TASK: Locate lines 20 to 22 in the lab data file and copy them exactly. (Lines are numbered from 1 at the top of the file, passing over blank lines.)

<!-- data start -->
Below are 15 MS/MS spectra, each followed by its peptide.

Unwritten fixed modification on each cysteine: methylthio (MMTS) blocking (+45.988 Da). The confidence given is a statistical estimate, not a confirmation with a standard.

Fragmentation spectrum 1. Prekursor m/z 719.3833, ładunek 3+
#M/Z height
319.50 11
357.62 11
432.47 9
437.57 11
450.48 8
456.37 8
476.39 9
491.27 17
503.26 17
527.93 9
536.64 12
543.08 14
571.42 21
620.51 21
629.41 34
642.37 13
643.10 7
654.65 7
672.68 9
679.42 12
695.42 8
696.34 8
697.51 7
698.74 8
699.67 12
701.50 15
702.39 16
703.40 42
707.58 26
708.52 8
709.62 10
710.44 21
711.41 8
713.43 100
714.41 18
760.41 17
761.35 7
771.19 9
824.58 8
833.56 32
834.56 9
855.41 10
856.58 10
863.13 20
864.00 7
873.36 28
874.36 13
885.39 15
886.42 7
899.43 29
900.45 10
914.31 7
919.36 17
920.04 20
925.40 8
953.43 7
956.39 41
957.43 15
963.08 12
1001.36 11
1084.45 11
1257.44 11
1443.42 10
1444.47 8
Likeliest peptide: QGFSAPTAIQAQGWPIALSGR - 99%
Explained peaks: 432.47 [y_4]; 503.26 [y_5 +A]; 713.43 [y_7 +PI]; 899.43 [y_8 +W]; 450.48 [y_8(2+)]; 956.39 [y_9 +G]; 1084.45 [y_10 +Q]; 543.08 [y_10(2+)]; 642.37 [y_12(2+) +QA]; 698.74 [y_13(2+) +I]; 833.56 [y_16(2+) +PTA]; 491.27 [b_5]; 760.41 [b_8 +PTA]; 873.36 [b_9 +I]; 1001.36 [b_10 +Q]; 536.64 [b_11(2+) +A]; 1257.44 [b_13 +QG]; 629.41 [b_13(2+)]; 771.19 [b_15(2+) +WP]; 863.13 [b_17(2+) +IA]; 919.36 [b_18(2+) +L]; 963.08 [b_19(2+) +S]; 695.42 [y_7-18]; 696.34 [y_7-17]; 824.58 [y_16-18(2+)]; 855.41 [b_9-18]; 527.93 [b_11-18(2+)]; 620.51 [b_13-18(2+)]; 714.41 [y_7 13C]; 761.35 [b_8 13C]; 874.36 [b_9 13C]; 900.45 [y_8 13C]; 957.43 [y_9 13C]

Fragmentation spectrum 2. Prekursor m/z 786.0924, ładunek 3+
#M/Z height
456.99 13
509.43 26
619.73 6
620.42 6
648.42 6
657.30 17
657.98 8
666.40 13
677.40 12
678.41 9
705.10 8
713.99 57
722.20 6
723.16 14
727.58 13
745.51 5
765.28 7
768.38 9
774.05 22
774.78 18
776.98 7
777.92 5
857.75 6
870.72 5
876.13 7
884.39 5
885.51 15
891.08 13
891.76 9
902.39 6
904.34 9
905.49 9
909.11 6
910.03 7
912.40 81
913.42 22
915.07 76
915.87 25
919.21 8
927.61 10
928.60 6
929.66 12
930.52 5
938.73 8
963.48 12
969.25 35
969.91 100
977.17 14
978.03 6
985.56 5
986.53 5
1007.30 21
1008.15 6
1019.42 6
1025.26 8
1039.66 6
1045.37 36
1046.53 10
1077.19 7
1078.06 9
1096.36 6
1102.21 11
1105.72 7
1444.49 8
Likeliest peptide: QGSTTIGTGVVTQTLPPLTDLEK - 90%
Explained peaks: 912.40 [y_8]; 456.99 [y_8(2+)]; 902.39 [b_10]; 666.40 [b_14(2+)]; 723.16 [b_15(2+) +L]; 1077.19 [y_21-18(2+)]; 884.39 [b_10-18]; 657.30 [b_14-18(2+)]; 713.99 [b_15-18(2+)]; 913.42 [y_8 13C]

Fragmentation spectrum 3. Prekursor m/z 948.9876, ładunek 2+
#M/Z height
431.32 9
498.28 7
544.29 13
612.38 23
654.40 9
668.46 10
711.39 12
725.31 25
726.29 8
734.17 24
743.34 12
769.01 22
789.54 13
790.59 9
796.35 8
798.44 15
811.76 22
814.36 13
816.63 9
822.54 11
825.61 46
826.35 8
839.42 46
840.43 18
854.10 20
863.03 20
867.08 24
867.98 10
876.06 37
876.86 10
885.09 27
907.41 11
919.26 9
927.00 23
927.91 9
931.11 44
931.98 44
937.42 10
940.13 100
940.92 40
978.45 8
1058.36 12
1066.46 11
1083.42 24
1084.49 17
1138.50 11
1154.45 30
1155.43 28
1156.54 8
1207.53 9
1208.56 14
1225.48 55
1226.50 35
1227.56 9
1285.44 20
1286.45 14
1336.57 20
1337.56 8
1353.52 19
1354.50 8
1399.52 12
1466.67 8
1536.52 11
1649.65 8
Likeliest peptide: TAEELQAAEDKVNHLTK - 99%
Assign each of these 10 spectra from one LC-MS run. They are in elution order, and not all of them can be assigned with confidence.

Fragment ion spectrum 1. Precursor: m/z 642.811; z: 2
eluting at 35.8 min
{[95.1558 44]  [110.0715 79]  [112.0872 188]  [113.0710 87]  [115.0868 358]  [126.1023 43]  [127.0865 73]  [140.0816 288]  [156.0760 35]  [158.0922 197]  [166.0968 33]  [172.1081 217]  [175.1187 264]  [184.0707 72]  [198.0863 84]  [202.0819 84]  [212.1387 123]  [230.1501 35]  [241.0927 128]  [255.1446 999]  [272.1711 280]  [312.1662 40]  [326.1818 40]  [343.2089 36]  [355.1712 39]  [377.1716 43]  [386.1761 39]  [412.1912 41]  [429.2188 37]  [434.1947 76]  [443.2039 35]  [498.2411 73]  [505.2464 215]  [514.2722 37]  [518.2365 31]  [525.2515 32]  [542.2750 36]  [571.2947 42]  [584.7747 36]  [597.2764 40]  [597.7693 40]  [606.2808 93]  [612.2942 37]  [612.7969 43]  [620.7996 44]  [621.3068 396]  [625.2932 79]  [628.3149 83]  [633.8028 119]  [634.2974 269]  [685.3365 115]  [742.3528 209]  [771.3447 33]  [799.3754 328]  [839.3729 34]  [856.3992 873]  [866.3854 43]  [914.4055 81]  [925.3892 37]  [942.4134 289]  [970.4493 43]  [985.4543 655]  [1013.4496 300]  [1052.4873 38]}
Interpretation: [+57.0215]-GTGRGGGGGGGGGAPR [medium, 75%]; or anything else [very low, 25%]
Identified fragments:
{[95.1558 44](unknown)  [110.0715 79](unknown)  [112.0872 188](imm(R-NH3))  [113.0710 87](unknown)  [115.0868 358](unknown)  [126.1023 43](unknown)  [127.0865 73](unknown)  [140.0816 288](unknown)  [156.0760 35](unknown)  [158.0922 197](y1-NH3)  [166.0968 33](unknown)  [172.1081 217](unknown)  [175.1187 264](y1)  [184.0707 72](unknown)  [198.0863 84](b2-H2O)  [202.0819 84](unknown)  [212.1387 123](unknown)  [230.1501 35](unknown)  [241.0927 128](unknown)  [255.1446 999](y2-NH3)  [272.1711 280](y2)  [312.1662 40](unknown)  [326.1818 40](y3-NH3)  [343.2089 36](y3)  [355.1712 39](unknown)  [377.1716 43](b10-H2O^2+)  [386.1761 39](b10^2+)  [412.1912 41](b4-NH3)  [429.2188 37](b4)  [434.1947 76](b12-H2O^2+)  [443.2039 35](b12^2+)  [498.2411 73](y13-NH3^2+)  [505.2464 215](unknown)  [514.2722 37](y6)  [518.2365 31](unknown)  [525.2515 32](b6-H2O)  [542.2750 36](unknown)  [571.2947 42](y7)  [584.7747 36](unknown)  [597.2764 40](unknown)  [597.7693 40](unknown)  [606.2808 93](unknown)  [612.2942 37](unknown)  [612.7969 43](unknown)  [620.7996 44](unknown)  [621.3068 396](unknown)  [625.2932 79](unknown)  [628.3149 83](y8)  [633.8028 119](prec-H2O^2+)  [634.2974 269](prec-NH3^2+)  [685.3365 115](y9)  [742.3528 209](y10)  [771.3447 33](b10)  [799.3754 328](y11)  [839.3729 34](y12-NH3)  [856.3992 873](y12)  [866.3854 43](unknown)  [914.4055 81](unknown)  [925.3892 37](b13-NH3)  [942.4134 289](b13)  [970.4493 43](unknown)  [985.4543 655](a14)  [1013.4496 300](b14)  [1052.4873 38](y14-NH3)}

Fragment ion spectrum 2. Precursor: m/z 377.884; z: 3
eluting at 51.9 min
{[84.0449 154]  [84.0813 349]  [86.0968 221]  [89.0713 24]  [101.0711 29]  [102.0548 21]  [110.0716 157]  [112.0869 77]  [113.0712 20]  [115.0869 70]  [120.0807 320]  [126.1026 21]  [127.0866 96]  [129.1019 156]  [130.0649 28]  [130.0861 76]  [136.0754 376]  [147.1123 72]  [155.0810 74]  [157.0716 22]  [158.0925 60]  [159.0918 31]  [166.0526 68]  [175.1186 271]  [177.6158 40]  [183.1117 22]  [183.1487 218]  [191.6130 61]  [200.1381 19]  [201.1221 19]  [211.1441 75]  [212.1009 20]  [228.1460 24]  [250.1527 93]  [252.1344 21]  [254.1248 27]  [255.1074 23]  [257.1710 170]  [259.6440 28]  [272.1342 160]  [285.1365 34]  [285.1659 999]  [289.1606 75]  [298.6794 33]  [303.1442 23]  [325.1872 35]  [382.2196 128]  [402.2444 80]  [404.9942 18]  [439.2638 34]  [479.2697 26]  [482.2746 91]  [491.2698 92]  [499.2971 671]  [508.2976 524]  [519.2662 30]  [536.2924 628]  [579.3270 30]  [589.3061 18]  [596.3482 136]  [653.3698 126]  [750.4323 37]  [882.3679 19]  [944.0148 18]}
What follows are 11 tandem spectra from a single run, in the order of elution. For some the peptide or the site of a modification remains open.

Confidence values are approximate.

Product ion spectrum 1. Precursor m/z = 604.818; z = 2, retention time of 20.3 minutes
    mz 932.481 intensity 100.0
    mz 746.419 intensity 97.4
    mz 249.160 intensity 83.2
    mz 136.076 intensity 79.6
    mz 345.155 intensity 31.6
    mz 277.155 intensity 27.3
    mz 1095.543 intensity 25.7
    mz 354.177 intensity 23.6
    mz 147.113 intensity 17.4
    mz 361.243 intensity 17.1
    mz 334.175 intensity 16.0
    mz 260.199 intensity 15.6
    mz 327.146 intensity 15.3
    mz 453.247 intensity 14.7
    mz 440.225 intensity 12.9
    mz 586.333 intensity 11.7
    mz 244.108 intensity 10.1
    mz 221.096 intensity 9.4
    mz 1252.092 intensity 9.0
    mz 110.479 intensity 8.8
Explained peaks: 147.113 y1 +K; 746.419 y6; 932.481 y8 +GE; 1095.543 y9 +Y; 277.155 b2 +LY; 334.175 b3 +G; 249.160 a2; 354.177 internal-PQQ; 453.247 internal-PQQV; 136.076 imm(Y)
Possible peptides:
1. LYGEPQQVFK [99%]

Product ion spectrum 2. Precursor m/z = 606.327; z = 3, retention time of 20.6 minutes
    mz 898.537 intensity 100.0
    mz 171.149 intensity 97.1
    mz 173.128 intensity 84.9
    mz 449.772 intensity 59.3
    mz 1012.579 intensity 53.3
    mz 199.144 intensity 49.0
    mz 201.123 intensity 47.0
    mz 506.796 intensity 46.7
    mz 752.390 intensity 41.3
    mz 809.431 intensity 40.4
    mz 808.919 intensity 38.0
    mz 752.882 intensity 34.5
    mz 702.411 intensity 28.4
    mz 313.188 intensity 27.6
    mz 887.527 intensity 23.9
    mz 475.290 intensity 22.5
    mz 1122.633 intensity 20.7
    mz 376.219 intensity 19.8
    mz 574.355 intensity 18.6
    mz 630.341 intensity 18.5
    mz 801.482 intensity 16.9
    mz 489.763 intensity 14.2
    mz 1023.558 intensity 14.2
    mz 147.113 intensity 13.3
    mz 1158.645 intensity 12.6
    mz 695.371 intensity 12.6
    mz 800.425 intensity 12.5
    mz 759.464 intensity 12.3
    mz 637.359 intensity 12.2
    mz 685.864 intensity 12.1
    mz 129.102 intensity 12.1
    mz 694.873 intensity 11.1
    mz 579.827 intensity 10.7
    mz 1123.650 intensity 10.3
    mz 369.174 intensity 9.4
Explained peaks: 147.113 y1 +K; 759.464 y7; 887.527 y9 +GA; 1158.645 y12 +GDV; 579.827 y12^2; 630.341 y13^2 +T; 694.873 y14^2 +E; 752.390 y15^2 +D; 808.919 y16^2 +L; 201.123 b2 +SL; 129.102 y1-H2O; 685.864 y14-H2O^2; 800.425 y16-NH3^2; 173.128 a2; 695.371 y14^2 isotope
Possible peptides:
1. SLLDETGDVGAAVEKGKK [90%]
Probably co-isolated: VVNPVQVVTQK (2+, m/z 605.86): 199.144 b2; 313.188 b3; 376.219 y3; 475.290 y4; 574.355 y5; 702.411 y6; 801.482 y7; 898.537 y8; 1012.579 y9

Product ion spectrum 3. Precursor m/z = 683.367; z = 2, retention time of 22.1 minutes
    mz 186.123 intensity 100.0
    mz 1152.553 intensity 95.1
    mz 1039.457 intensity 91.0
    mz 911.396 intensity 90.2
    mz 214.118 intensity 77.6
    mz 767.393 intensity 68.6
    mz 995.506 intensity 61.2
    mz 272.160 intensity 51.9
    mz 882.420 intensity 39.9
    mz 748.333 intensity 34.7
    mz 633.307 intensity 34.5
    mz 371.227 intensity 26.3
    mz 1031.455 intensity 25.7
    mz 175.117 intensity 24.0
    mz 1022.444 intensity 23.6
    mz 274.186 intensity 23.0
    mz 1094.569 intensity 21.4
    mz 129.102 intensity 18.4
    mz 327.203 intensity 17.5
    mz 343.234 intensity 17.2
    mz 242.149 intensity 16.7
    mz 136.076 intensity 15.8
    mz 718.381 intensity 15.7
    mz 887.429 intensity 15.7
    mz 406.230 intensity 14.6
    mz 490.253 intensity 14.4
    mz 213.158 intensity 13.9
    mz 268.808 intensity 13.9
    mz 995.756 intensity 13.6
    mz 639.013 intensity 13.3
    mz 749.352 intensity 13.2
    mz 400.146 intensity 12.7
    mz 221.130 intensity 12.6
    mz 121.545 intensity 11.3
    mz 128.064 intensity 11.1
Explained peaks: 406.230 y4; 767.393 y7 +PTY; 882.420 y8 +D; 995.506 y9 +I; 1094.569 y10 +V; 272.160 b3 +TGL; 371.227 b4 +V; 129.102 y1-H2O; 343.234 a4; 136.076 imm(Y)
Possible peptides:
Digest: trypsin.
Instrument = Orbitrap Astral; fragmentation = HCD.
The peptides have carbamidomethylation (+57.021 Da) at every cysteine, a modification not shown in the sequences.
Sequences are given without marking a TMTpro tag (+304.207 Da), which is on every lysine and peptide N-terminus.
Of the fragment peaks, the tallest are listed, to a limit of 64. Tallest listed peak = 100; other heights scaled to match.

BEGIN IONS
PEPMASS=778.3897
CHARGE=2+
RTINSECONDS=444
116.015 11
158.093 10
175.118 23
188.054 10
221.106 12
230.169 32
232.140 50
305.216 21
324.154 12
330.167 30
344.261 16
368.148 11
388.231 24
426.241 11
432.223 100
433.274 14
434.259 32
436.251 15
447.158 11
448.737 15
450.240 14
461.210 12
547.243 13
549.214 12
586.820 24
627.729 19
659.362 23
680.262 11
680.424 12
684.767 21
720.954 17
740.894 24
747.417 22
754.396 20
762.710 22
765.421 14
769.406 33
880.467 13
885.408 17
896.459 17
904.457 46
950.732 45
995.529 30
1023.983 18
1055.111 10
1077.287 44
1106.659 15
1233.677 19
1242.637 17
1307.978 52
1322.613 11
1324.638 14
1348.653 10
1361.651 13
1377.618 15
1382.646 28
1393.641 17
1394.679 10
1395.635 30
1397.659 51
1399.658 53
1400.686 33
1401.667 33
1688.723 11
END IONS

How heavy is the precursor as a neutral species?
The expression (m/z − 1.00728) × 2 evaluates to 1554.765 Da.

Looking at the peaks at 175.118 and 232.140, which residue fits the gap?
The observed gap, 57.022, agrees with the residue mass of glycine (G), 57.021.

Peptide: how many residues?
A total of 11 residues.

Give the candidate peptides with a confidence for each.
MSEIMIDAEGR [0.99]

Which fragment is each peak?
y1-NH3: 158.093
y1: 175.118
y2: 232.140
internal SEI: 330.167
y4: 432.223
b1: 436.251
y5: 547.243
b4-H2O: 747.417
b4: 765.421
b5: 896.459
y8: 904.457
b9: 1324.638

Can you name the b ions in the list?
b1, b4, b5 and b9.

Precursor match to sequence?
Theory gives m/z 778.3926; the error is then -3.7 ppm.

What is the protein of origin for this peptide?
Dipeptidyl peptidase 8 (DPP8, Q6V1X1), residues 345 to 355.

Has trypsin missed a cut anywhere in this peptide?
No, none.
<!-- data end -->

642.37 13
643.10 7
654.65 7